Cubic energy materials such as thermoelectric or hybrid perovskite materials are often considered highly disordered. In GeTe and related IV-VI compounds, it is believed to provide the low thermal conductivity needed for thermoelectric applications.

Because conventional crystallography can’t distinguish between static disorder and atomic motion, researchers at Columbia Engineering and Université de Bourgogne have developed a new kind of “camera” that can see the local disorder.

Striking is a variable shutter speed. Because the disordered atomic clusters move, the dynamic disorder was obscured when the team used a slow shutter, but was visible when they used a fast shutter. The new technique, known as variable shutter PDF or vsPDF (for atomic pair distribution function), differs from conventional cameras in that it measures atomic positions with a shutter speed of about one picosecond, or a million (a trillion) times faster than normal camera shutters. It uses neutrons from a source at the Oak Ridge National Laboratory (ORNL), a facility of the US Department of Energy.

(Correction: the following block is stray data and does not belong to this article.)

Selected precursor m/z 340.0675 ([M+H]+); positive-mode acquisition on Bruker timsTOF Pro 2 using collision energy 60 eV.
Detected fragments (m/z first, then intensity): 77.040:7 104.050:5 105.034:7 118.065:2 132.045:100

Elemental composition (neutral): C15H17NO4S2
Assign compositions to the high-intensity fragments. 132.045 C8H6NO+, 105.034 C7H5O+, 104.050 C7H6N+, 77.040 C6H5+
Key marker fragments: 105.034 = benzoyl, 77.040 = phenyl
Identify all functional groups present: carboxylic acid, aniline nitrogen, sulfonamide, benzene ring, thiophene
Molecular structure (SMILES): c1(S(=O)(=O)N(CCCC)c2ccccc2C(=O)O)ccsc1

Simon Billinge, professor of materials science and applied physics and mathematics, said: “Only with this new vsPDF tool can we see this side of materials. It gives us a whole new way to unravel the complexity of what happens in complex materials, hidden effects that can enhance their properties. With this technique we can look at a material and see which atoms are in the dance and which are out.”

The researchers identified broken atomic symmetries in GeTe, a crucial material for thermoelectricity, which converts waste heat into energy, using the vsPDF technique (or electricity in cooling). The displacements and the dynamic changes and how quickly they fluctuated had never been seen before.

The team created a new hypothesis that explains how such local fluctuations may arise in GeTe and related materials as a result of vsPDF’s discoveries. Researchers can find new materials with these properties and apply external factors to influence the result, creating even better materials with a mechanistic understanding of the dance.

The next step is to make his technique easier for the research community and apply it to other systems with the dynamic disorder. At the moment the technique is not yet turn-key, but with further development it should become a much more standard measurement.

Magazine reference:

  1. Kimber, SAJ, Zhang, J., Liang, CH, et al. Dynamic crystallography reveals spontaneous anisotropy in cubic GeTe. Wet. case. 22, 311-315 (2023). DOI: 10.1038/s41563-023-01483-7